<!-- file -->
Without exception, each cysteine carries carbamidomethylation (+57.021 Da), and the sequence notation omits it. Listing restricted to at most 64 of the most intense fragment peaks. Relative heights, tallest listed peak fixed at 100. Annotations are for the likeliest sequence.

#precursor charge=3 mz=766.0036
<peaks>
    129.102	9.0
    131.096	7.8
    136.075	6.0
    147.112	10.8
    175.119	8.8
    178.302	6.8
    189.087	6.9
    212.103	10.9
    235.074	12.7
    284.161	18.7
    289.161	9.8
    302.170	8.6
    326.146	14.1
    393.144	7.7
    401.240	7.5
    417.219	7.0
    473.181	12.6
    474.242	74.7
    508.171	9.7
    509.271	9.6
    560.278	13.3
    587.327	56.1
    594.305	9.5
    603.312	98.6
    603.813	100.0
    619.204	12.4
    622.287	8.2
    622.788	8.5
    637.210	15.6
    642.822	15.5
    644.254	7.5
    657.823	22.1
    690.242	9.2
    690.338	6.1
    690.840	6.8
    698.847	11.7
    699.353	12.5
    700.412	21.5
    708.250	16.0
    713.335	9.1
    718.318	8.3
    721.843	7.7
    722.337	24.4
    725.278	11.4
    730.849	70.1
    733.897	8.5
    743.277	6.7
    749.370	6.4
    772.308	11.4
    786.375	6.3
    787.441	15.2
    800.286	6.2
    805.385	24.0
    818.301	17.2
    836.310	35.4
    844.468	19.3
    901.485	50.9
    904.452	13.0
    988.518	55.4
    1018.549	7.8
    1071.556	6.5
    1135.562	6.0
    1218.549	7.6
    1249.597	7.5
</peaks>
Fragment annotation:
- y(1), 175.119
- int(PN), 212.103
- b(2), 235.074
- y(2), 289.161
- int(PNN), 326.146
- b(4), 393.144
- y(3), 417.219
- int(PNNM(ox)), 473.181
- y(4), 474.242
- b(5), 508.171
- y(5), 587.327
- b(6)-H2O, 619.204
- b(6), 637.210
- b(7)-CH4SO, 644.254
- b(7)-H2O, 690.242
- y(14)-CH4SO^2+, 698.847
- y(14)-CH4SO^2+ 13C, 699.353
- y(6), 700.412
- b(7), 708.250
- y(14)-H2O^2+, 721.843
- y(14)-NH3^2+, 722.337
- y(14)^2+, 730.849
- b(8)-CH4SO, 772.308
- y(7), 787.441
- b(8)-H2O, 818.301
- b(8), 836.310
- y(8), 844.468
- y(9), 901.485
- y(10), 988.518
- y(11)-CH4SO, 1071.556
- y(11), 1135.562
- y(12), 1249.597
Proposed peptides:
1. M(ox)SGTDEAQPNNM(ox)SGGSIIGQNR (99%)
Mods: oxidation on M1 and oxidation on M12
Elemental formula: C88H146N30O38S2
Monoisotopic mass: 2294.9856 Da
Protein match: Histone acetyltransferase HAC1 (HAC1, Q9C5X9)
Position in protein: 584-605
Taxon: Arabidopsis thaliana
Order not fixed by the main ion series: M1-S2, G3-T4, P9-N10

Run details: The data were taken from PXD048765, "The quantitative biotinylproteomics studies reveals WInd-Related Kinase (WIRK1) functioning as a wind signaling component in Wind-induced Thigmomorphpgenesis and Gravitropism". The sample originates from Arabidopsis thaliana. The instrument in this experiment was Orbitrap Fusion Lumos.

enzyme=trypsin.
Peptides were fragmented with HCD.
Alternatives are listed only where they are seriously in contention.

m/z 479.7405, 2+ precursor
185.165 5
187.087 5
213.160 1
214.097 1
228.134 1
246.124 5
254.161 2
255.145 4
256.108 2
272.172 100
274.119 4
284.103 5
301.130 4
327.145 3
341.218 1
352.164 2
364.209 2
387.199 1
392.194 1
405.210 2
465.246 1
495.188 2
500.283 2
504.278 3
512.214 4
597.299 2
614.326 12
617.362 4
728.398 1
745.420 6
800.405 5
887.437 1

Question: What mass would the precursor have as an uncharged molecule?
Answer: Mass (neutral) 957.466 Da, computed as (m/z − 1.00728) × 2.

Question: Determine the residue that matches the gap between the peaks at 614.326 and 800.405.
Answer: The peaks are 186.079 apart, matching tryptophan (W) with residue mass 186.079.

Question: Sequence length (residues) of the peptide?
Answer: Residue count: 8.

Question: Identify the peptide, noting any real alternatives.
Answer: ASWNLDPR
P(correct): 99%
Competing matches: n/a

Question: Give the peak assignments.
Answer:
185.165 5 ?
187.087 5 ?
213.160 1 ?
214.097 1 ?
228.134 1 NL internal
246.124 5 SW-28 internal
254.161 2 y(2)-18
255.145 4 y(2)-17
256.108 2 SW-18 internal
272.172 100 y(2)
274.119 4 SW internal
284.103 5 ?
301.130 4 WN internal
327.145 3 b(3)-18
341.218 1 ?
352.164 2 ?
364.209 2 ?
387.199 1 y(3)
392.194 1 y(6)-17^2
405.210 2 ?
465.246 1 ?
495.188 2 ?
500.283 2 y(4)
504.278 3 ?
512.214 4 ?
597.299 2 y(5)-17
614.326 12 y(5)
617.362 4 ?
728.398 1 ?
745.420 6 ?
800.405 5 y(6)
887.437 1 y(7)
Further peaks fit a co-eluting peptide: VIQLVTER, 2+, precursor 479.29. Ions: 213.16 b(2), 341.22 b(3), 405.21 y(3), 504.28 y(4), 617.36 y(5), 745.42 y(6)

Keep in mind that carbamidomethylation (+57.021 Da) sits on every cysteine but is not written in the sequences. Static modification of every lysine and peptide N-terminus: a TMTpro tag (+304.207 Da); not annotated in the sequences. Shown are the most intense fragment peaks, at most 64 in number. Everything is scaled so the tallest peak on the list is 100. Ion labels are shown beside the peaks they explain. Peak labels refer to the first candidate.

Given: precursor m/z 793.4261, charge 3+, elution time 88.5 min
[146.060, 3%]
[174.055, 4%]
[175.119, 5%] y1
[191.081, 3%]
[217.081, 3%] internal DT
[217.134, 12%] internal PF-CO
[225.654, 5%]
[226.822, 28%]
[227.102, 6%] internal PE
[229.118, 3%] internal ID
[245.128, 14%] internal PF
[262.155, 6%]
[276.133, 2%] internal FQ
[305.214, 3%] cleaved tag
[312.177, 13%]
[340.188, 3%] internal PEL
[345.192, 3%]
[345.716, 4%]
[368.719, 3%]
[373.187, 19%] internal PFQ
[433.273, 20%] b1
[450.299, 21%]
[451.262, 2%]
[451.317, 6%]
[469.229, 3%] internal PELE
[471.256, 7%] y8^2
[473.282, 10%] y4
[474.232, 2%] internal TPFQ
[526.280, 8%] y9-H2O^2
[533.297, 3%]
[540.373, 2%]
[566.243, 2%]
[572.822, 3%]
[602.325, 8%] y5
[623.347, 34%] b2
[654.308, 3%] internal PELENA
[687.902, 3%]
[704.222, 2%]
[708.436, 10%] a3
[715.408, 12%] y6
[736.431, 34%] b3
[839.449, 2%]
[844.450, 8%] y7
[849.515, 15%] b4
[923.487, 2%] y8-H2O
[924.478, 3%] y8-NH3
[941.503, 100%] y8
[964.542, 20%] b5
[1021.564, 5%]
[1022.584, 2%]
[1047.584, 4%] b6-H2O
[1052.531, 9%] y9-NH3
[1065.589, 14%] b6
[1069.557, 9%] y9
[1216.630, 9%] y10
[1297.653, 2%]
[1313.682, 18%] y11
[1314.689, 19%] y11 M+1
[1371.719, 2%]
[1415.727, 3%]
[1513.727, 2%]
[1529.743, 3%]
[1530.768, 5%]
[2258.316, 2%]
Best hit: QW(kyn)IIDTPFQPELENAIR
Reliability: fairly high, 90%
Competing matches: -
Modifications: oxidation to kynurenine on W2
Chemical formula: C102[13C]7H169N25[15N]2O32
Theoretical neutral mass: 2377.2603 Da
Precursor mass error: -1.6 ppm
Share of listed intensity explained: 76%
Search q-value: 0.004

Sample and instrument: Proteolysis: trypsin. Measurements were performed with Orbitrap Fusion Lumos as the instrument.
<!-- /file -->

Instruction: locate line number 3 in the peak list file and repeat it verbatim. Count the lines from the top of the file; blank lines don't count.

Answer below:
<peaks>